Cornishman Tony Wright has stayed awake for 11 days and nights to find out the effect sleep deprivation had on his brain.
Tony Wright said raw food could be the key to fending off sleep
After five days he recorded in his online diary visions of "giggling dancing pixies and elves" appearing on his computer screen, such was the impact that going without sleep had on the 42-year-old.
On Friday he claimed to have beaten the record for sleep deprivation, although the Guinness Book of Records no longer recognises attempts at the challenge.
It says it no longer recognises attempts at the challenge, set in 1964 by American student Randy Gardner, because of the potential health risks involved.
But apart from the dancing pixies and some blisters on his feet from all-night pool playing, writer and researcher Mr Wright appears to have come through the experience unscathed.
His home for the last 11 nights has been the Studio Bar in Penzance where, buoyed by a regular stream of visitors, he says he has achieved his aim, despite not gaining official recognition.
Monitored by webcam and CCTV, his daily routine consisted of eating a diet of raw food - including fruit, salad, seeds and nuts - drinking herb tea, writing his blog for BBC Cornwall and chatting with friends.
At other times, he appeared to be suspiciously motionless, prompting concerns for his safety and sparking rumours that he had nodded off.
Writing in his online diary, Mr Wright said: "The webcam seems to give an unhelpful impression of total stillness when one is merely pondering one's creative insights (or in this case lack of them).
"Several emails appeared and the phone rang to point out the lack of vital signs so efforts were made to ensure my existence had not prematurely ended."
But by day six he "began to feel really confident that the record was mine for the taking".
However, even writing the blog was becoming too much by day eight.
"Every attempt to glance at the screen can end up in a nosedive," he wrote.
But he added: "I'm no quitter, shaking the concussion from my last crash out of my head I grabbed my sunglasses and without hesitation looked straight into the middle of the screen.
"No swirling hieroglyphs, dancing pixies or sudden NSE (near sleep experience), at last a safe screen for heavily sleep deprived bloggers."
Mr Wright's home for the challenge was the Studio Bar in Penzance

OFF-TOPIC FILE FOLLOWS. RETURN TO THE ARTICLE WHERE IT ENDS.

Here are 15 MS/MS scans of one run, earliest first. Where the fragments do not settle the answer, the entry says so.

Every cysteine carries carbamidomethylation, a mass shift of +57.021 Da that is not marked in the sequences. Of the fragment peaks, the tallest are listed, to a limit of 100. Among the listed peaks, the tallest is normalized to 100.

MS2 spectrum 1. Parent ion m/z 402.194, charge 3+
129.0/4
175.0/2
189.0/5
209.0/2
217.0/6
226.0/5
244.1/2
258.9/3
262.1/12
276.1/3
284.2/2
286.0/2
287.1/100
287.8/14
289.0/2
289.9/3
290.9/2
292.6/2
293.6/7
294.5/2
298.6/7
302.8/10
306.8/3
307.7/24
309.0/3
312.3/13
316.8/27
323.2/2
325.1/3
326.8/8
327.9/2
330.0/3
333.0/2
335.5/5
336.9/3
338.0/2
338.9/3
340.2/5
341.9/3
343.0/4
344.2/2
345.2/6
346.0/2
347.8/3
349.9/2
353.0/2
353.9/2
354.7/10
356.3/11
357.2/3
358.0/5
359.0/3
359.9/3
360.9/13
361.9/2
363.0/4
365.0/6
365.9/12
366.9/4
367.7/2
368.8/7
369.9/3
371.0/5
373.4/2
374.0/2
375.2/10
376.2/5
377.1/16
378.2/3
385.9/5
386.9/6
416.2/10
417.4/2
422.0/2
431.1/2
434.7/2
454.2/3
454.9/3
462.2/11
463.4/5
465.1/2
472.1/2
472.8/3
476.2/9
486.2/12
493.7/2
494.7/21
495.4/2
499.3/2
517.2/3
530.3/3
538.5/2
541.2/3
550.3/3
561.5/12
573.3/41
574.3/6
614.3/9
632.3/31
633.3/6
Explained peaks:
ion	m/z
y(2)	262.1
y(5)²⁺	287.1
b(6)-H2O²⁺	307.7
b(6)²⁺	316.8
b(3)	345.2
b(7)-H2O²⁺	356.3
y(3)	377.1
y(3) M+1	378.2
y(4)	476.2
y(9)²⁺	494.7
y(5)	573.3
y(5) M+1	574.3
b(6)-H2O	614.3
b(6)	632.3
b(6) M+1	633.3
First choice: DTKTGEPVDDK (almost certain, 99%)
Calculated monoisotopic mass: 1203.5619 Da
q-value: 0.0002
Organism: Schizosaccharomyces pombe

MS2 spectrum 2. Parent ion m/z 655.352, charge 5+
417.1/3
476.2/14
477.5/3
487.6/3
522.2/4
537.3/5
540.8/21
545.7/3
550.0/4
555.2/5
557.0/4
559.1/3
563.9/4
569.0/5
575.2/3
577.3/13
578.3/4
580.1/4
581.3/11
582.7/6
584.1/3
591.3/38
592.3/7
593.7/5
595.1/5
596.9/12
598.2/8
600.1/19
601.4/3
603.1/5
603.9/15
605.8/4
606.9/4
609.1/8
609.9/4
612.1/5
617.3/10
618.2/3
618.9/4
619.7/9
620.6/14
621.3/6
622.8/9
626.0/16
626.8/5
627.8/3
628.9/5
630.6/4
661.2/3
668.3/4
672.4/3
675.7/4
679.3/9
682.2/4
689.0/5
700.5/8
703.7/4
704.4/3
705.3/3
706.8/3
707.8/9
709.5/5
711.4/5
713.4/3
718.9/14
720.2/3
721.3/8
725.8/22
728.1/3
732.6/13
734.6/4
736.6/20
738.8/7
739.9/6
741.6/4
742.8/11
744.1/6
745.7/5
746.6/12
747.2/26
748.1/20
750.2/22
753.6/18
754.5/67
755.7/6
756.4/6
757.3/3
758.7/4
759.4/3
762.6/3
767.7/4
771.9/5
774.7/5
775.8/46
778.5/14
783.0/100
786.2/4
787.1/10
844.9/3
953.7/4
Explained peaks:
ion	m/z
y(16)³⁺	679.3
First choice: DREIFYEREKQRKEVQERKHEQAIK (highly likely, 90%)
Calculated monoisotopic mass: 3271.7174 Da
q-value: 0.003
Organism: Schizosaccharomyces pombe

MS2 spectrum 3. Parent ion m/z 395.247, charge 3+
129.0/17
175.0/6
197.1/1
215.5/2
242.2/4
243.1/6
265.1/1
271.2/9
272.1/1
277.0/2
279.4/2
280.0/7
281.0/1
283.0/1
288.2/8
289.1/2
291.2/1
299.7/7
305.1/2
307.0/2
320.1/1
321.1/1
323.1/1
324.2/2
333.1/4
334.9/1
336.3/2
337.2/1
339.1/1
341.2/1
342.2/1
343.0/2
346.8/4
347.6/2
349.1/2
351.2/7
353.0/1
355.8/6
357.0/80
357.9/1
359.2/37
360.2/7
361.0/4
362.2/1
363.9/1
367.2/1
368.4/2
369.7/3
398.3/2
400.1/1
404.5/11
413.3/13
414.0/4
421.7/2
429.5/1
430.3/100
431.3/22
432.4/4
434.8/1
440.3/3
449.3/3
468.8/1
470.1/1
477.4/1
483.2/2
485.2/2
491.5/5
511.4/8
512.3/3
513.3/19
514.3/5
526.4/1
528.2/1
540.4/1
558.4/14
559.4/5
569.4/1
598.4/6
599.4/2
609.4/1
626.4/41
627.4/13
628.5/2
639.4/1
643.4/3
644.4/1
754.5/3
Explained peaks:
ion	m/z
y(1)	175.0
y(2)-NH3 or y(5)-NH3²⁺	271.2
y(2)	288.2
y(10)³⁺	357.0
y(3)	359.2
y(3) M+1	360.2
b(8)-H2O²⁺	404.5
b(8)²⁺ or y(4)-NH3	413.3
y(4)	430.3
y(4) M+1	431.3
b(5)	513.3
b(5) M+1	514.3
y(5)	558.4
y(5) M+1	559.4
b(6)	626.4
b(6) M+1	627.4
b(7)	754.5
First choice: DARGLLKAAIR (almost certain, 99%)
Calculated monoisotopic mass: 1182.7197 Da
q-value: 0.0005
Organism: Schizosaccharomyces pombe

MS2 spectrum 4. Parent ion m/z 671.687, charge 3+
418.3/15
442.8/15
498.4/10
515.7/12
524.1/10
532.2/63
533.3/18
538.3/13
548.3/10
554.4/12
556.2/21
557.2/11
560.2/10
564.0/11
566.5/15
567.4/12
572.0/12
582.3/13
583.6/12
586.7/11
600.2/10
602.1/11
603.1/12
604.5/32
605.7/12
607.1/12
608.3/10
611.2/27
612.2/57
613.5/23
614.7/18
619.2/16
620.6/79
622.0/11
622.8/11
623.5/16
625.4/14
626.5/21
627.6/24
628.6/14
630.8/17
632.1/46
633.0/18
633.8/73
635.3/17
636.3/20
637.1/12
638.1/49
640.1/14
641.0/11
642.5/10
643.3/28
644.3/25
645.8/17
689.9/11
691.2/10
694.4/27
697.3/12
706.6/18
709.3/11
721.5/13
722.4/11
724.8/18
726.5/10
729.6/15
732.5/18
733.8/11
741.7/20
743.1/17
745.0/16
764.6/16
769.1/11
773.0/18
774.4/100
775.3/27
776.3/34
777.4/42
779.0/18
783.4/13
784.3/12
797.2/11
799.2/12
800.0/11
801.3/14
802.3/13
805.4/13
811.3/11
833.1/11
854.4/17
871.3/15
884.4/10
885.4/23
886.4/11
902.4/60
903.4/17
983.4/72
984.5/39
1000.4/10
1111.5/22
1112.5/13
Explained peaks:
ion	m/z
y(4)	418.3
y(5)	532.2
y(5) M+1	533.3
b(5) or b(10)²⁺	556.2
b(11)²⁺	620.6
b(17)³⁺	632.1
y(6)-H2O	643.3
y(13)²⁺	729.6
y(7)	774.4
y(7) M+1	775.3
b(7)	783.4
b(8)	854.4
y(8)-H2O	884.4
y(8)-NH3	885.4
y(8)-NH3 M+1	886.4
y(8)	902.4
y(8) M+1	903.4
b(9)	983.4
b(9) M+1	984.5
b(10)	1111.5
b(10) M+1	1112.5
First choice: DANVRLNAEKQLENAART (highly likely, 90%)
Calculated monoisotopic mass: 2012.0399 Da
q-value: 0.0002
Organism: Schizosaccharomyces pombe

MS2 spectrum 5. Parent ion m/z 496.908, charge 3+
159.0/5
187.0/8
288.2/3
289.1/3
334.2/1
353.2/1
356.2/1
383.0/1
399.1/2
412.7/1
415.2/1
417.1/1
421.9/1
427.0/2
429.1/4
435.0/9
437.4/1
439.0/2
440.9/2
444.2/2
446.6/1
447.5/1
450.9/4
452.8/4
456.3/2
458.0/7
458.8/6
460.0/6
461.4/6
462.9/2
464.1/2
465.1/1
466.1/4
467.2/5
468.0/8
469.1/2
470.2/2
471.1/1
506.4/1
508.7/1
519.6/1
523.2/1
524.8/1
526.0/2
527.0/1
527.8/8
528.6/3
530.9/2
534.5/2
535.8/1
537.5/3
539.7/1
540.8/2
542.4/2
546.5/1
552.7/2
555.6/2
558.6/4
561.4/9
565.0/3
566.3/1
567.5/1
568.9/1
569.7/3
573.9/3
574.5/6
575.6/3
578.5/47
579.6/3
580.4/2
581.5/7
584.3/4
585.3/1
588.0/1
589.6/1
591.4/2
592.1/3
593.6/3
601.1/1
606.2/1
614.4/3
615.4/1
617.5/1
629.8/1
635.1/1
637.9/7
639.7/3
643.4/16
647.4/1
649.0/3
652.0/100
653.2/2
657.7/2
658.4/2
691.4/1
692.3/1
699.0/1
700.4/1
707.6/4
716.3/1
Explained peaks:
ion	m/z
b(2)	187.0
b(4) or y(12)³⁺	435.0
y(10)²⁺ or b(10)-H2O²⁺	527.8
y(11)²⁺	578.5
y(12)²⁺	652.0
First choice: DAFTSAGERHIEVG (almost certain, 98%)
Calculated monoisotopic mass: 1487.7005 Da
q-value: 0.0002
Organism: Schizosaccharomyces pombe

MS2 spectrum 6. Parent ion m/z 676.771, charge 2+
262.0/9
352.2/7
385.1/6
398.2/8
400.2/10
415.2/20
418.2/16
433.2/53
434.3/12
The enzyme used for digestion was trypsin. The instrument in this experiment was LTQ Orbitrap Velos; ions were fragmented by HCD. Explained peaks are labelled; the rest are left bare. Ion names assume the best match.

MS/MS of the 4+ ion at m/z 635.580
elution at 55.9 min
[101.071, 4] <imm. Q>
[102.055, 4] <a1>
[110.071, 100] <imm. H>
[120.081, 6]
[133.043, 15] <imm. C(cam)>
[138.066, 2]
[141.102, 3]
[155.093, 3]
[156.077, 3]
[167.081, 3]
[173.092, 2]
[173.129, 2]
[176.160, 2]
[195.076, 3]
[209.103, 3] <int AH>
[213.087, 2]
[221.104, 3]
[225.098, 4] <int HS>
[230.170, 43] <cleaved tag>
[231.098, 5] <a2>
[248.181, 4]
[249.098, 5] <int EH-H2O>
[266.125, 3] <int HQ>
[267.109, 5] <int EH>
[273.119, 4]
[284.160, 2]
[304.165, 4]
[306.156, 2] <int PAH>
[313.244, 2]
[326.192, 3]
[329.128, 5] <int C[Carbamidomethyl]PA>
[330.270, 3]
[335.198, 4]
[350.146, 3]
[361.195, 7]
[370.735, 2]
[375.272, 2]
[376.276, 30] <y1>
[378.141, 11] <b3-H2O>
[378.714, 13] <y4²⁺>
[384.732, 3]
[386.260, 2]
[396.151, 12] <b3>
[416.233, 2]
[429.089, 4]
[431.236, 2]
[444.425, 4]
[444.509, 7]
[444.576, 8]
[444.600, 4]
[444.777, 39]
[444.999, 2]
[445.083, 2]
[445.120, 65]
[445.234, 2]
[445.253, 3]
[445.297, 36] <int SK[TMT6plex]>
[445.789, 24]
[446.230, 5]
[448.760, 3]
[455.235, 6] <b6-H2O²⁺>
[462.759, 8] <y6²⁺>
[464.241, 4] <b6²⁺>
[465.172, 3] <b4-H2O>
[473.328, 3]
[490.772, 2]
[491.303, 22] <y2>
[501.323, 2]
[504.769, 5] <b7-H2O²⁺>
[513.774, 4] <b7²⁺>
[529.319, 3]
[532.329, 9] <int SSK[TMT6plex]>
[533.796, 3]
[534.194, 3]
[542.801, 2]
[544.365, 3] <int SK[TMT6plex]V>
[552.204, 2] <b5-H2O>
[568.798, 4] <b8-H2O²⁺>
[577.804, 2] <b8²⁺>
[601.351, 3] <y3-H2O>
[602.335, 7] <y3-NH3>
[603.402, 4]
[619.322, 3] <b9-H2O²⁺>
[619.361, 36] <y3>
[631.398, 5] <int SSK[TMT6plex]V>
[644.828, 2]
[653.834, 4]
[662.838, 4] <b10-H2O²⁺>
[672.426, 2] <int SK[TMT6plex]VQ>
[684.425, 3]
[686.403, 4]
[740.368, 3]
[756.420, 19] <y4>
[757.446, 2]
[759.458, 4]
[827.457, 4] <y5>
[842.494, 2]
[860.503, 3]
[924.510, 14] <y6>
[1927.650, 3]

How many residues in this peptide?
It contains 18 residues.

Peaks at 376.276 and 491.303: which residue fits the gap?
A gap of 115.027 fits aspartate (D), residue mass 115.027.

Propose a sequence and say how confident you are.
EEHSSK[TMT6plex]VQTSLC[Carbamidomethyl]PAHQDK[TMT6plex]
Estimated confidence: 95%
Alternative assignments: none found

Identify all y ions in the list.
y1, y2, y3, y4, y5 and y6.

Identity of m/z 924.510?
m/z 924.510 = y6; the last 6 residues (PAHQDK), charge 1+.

On day 10 he realised what many others have in the past, that being sleep deprived is not good for writing.
"As it turns out writing while sleep deprived is easily the most difficult thing to do, for that reason I have decided I won't write anymore, so this will be my last entry," he said.
At the end of it all, Mr Wright announced it as a victory for his theory that a raw food diet enabled him to switch between sides of the brain that require a different amount of sleep.
"I've really been looking to bring attention to changing variables in human lifestyle," he said.
"For example if you build in a diet similar to our ancestors, will our brain work in a different way, does it mean we can have less sleep?"
Dr Chris Idzikowski of the Edinburgh Sleep Centre told BBC News that he was sceptical about the claims.
"It's a nice idea if it works," he said.
"Dolphins sleep on one side of the brain, but human organs are not designed that way."
He said that someone would have to be monitored in a controlled environment to prove the ability to switch sides of the brain. That would also prove if the subject was constantly awake.
"If you don't wire them up, you don't know what they are up to, whether there is any cat-napping or not, which they may not be aware of."
Dr Idzikowski said it was unlikely raw food would affect the ability to stay awake and added that Mr Wright should not suffer any ill-effects from his self-imposed ordeal.
"Humans have an amazing ability to bounce back from lack of sleep," he said.
"It's like jet-lag. I would have thought that he would be fully recovered in three days."